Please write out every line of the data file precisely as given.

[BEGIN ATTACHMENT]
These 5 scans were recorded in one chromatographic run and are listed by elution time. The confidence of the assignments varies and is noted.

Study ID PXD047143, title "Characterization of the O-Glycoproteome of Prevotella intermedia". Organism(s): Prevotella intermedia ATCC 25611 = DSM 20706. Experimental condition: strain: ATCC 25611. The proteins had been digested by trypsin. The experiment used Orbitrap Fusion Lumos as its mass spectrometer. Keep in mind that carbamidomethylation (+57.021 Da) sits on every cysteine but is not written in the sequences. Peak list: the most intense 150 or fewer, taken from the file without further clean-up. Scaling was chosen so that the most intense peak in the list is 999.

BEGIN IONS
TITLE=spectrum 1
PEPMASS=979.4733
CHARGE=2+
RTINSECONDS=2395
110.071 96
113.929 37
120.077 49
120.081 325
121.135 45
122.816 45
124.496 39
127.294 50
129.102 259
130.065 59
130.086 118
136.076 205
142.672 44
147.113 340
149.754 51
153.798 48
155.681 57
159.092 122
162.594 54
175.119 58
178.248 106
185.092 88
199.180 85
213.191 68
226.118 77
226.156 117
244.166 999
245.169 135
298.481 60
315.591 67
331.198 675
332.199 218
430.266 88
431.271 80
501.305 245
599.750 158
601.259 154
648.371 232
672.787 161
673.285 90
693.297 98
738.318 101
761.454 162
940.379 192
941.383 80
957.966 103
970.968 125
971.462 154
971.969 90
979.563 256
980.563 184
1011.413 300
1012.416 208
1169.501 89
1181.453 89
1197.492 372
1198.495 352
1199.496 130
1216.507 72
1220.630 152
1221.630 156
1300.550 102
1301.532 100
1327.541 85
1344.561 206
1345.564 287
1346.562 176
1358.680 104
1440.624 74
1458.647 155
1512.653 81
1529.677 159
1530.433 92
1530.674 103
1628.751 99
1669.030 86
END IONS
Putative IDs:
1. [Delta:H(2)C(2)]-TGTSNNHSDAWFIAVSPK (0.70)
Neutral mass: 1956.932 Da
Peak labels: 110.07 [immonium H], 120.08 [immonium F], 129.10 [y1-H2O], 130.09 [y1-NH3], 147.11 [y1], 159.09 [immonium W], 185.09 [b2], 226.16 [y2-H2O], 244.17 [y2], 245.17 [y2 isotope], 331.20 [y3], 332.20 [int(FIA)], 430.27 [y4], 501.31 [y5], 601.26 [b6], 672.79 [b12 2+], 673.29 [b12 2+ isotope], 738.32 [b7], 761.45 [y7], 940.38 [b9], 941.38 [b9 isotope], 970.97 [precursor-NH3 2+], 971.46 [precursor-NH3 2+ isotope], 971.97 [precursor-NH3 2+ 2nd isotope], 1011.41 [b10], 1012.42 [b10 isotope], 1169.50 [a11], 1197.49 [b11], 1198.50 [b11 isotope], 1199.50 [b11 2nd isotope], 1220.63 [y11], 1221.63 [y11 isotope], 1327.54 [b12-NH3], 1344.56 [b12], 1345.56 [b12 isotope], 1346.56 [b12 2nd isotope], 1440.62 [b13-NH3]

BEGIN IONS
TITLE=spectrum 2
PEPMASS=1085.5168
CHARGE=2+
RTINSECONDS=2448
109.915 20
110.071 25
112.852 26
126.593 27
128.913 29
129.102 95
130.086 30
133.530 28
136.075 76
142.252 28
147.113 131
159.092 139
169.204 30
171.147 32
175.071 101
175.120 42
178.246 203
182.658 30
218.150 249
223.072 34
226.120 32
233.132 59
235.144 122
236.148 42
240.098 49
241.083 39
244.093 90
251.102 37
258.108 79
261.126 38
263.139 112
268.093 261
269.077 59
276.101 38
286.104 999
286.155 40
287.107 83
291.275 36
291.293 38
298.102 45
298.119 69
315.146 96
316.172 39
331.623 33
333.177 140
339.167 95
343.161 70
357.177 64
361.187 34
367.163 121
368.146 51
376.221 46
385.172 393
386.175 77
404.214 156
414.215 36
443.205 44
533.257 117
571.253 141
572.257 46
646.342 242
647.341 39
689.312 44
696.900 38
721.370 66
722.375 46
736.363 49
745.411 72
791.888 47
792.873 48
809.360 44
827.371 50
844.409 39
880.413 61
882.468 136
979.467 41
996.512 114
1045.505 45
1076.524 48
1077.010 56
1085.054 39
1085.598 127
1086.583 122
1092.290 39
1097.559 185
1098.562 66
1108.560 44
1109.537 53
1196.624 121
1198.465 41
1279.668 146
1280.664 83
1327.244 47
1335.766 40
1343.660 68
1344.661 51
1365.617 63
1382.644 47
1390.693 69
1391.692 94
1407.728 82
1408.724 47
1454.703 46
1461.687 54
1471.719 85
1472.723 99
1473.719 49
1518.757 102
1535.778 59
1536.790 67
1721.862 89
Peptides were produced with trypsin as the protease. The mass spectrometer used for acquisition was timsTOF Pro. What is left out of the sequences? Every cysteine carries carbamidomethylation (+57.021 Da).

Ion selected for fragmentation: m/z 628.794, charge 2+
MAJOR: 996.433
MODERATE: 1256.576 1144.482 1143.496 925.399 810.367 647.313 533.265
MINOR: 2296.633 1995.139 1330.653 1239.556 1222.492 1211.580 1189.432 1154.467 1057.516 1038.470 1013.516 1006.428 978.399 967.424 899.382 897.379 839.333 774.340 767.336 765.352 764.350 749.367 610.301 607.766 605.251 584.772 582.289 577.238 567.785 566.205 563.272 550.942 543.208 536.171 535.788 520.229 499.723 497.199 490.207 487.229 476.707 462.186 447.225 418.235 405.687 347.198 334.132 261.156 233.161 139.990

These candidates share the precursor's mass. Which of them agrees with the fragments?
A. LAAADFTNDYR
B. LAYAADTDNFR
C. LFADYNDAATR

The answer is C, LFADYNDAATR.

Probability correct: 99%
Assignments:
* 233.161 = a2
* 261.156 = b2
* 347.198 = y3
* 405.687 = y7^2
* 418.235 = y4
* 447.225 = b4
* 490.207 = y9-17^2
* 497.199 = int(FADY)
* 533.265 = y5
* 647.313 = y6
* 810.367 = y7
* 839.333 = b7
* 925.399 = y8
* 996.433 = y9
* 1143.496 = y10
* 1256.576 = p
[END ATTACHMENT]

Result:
These 5 scans were recorded in one chromatographic run and are listed by elution time. The confidence of the assignments varies and is noted.

Study ID PXD047143, title "Characterization of the O-Glycoproteome of Prevotella intermedia". Organism(s): Prevotella intermedia ATCC 25611 = DSM 20706. Experimental condition: strain: ATCC 25611. The proteins had been digested by trypsin. The experiment used Orbitrap Fusion Lumos as its mass spectrometer. Keep in mind that carbamidomethylation (+57.021 Da) sits on every cysteine but is not written in the sequences. Peak list: the most intense 150 or fewer, taken from the file without further clean-up. Scaling was chosen so that the most intense peak in the list is 999.

BEGIN IONS
TITLE=spectrum 1
PEPMASS=979.4733
CHARGE=2+
RTINSECONDS=2395
110.071 96
113.929 37
120.077 49
120.081 325
121.135 45
122.816 45
124.496 39
127.294 50
129.102 259
130.065 59
130.086 118
136.076 205
142.672 44
147.113 340
149.754 51
153.798 48
155.681 57
159.092 122
162.594 54
175.119 58
178.248 106
185.092 88
199.180 85
213.191 68
226.118 77
226.156 117
244.166 999
245.169 135
298.481 60
315.591 67
331.198 675
332.199 218
430.266 88
431.271 80
501.305 245
599.750 158
601.259 154
648.371 232
672.787 161
673.285 90
693.297 98
738.318 101
761.454 162
940.379 192
941.383 80
957.966 103
970.968 125
971.462 154
971.969 90
979.563 256
980.563 184
1011.413 300
1012.416 208
1169.501 89
1181.453 89
1197.492 372
1198.495 352
1199.496 130
1216.507 72
1220.630 152
1221.630 156
1300.550 102
1301.532 100
1327.541 85
1344.561 206
1345.564 287
1346.562 176
1358.680 104
1440.624 74
1458.647 155
1512.653 81
1529.677 159
1530.433 92
1530.674 103
1628.751 99
1669.030 86
END IONS
Putative IDs:
1. [Delta:H(2)C(2)]-TGTSNNHSDAWFIAVSPK (0.70)
Neutral mass: 1956.932 Da
Peak labels: 110.07 [immonium H], 120.08 [immonium F], 129.10 [y1-H2O], 130.09 [y1-NH3], 147.11 [y1], 159.09 [immonium W], 185.09 [b2], 226.16 [y2-H2O], 244.17 [y2], 245.17 [y2 isotope], 331.20 [y3], 332.20 [int(FIA)], 430.27 [y4], 501.31 [y5], 601.26 [b6], 672.79 [b12 2+], 673.29 [b12 2+ isotope], 738.32 [b7], 761.45 [y7], 940.38 [b9], 941.38 [b9 isotope], 970.97 [precursor-NH3 2+], 971.46 [precursor-NH3 2+ isotope], 971.97 [precursor-NH3 2+ 2nd isotope], 1011.41 [b10], 1012.42 [b10 isotope], 1169.50 [a11], 1197.49 [b11], 1198.50 [b11 isotope], 1199.50 [b11 2nd isotope], 1220.63 [y11], 1221.63 [y11 isotope], 1327.54 [b12-NH3], 1344.56 [b12], 1345.56 [b12 isotope], 1346.56 [b12 2nd isotope], 1440.62 [b13-NH3]

BEGIN IONS
TITLE=spectrum 2
PEPMASS=1085.5168
CHARGE=2+
RTINSECONDS=2448
109.915 20
110.071 25
112.852 26
126.593 27
128.913 29
129.102 95
130.086 30
133.530 28
136.075 76
142.252 28
147.113 131
159.092 139
169.204 30
171.147 32
175.071 101
175.120 42
178.246 203
182.658 30
218.150 249
223.072 34
226.120 32
233.132 59
235.144 122
236.148 42
240.098 49
241.083 39
244.093 90
251.102 37
258.108 79
261.126 38
263.139 112
268.093 261
269.077 59
276.101 38
286.104 999
286.155 40
287.107 83
291.275 36
291.293 38
298.102 45
298.119 69
315.146 96
316.172 39
331.623 33
333.177 140
339.167 95
343.161 70
357.177 64
361.187 34
367.163 121
368.146 51
376.221 46
385.172 393
386.175 77
404.214 156
414.215 36
443.205 44
533.257 117
571.253 141
572.257 46
646.342 242
647.341 39
689.312 44
696.900 38
721.370 66
722.375 46
736.363 49
745.411 72
791.888 47
792.873 48
809.360 44
827.371 50
844.409 39
880.413 61
882.468 136
979.467 41
996.512 114
1045.505 45
1076.524 48
1077.010 56
1085.054 39
1085.598 127
1086.583 122
1092.290 39
1097.559 185
1098.562 66
1108.560 44
1109.537 53
1196.624 121
1198.465 41
1279.668 146
1280.664 83
1327.244 47
1335.766 40
1343.660 68
1344.661 51
1365.617 63
1382.644 47
1390.693 69
1391.692 94
1407.728 82
1408.724 47
1454.703 46
1461.687 54
1471.719 85
1472.723 99
1473.719 49
1518.757 102
1535.778 59
1536.790 67
1721.862 89
Peptides were produced with trypsin as the protease. The mass spectrometer used for acquisition was timsTOF Pro. What is left out of the sequences? Every cysteine carries carbamidomethylation (+57.021 Da).

Ion selected for fragmentation: m/z 628.794, charge 2+
MAJOR: 996.433
MODERATE: 1256.576 1144.482 1143.496 925.399 810.367 647.313 533.265
MINOR: 2296.633 1995.139 1330.653 1239.556 1222.492 1211.580 1189.432 1154.467 1057.516 1038.470 1013.516 1006.428 978.399 967.424 899.382 897.379 839.333 774.340 767.336 765.352 764.350 749.367 610.301 607.766 605.251 584.772 582.289 577.238 567.785 566.205 563.272 550.942 543.208 536.171 535.788 520.229 499.723 497.199 490.207 487.229 476.707 462.186 447.225 418.235 405.687 347.198 334.132 261.156 233.161 139.990

These candidates share the precursor's mass. Which of them agrees with the fragments?
A. LAAADFTNDYR
B. LAYAADTDNFR
C. LFADYNDAATR

The answer is C, LFADYNDAATR.

Probability correct: 99%
Assignments:
* 233.161 = a2
* 261.156 = b2
* 347.198 = y3
* 405.687 = y7^2
* 418.235 = y4
* 447.225 = b4
* 490.207 = y9-17^2
* 497.199 = int(FADY)
* 533.265 = y5
* 647.313 = y6
* 810.367 = y7
* 839.333 = b7
* 925.399 = y8
* 996.433 = y9
* 1143.496 = y10
* 1256.576 = p